When you get triggered by events out of your control—including the kind of news we read every day lately— you need a way to process your responses so you can function well during the day and sleep well at night. Here is a simple seven-step process combining elements of Focusing and Inner Bonding that you can do daily before bed to restore a sense of calm and safety. 

During the crisis last Wednesday at the U.S. Capitol building, I let myself go down the live-news rabbit hole. I broke all my own rules for news consumption and checked the live news feed on my phone every time I got a chance. Starting that night, the quality of my sleep plummeted. I’d struggle to fall asleep, then wake up way too early. My stomach felt tight and I couldn’t relax.

By Friday, I realized I needed to take action to lower my stress level. I slept later than usual, put myself on a news fast, did extra breathwork and meditation, and got myself outside for a walk. Skirting the 400-acre park near our house, I caught a flash of black and white out of the corner of my eye. I turned just in time to see a pileated woodpecker land on a nearby tree.

I’ve often seen small woodpeckers in our neighborhood, but never a pileated. Seeing that unmistakable red-crested head gave me a jolt of wonder and joy. Then, to my surprise, I felt my body relax. Something about seeing this bird shifted my mind state.

What was that “something?” As a walked on, I remembered reading in my Animal Speak book that that woodpeckers teach us the power of rhythm and discrimination. In fact, this wasn’t the first time a woodpecker had showed up to remind me that good things happen when I allow myself to follow my own rhythms, as I had done that morning by sleeping in…and as I usually do by reading the news a day late.

How do we stay current—while also staying calm?

In an earlier article, How to stay calm in the face of current events, I wrote about the news consumption dilemma we face as highly sensitive people. We want to stay informed. But to pull that off without getting overwhelmed, we need to be intentional about how and when we consume news.

Even if we manage our news consumption skillfully, though, we can’t escape reality. A lot is happening in our world. Sooner or later we’ll need to process our reactions to it. And we have the events of our own lives to process, too.

Today I’d like to offer you seven simple steps you can use as a daily practice to connect to yourself and process whatever feelings and reactions you are carrying—whether they arise from events in the news, or from your own life.

If you are an experienced Focuser, you will recognize the heart of the Focusing process—sensing, describing, and resonating—and you will appreciate the added power of spiritual connection and action. If you practice Inner Bonding®, you will recognize the spiritual connection and action steps, while enjoying a powerful new way to engage in the inner dialogue process.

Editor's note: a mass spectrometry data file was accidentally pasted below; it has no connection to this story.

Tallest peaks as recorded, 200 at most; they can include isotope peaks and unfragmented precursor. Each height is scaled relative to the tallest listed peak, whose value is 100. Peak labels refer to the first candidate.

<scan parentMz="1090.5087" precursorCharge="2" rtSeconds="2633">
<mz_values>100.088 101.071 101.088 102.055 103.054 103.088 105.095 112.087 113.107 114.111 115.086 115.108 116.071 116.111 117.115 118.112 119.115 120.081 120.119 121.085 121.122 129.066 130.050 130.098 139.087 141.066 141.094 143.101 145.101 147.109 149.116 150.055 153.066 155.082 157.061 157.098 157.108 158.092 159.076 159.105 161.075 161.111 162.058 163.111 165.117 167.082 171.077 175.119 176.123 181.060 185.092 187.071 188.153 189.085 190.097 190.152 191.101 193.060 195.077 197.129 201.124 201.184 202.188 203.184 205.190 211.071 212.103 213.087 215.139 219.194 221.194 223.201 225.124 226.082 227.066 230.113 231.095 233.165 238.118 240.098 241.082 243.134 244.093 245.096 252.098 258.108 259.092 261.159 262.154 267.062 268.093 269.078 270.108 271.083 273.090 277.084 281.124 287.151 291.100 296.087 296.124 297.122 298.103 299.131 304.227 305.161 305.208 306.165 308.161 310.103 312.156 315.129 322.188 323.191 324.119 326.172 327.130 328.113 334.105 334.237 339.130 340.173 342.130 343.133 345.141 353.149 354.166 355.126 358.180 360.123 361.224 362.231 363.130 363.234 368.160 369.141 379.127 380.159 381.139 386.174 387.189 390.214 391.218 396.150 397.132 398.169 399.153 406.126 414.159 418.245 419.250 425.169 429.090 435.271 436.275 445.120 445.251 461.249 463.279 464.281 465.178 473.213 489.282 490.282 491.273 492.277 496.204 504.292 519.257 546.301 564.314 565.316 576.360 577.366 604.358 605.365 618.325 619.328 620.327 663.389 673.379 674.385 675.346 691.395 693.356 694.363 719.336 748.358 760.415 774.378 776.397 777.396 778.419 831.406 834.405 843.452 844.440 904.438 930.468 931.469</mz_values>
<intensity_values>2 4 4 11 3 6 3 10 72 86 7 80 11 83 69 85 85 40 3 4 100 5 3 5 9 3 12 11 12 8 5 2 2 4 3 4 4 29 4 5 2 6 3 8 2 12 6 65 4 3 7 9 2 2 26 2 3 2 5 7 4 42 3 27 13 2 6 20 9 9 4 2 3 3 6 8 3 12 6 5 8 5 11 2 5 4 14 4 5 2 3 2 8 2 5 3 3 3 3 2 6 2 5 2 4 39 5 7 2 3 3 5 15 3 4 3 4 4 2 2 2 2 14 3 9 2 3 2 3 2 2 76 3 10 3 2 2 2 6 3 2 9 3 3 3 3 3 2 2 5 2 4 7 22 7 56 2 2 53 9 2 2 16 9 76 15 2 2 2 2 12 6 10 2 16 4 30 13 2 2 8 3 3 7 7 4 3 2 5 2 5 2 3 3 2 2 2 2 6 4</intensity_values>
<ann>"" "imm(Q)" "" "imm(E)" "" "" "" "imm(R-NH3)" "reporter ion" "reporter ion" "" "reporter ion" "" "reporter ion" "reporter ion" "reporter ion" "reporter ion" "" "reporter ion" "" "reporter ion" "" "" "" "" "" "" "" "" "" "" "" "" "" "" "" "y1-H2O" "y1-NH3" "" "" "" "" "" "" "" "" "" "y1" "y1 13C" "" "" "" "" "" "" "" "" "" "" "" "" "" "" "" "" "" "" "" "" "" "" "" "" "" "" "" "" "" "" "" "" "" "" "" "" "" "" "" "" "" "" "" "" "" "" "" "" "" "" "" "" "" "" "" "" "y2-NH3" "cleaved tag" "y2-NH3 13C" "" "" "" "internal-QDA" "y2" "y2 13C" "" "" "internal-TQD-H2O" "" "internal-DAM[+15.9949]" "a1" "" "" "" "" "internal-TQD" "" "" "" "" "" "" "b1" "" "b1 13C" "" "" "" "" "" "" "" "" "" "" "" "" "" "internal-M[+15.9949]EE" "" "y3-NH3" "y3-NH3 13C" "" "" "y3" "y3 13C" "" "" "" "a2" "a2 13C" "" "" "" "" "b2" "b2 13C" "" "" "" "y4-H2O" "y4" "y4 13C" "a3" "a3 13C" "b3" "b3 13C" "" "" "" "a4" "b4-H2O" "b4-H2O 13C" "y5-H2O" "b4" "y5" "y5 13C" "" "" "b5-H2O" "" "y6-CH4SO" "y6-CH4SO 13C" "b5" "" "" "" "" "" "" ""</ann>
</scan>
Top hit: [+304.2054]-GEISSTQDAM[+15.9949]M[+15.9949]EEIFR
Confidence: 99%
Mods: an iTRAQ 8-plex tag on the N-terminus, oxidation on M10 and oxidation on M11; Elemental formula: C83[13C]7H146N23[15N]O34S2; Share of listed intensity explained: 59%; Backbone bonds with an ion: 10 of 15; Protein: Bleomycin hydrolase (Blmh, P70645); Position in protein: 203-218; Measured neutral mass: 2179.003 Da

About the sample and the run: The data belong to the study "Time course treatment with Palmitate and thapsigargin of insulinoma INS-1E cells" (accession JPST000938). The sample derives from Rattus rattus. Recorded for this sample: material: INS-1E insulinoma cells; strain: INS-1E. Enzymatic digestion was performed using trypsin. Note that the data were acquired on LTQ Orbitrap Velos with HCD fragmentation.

You can use these seven steps on the spot, any time you notice something has triggered you or touched you. I did a bit of it right after seeing the woodpecker, for example. But I particularly recommend you use the steps to clear your body, mind, and heart before you head to bed in the evening. The calmer and safer you feel when you drop off to sleep, the better you’ll sleep. And the better you sleep, the more resilient your sensitive body and mind will be the next day.

7 steps to hold your inner experience

Being by getting as physically comfortable as you can. You may want to dedicate a notebook to this process: writing down what comes is a form of self-empathy. In addition, writing can help you track which step you are on.

1—Get quiet and sense what is going on in you. If you are heading to bed soon, ask yourself, “Is there anything between me and going to sleep feeling peaceful and safe?” Then acknowledge what comes by using the word “something:”

  • “There’s something weighing on me about Mary’s death…”
  • “There was something about the timing that really bothered me…”
  • “My stomach feels tense. Something is going on in me… “

2—Wait. Your body takes much longer to respond than your mind. Give it at least 30 seconds to sense into the “something” you have identified.

3—Describe what comes. You can say it back to yourself out loud, or write it down.

4—Sense if your description resonates in the body. You can adjust the words as needed until they feel right.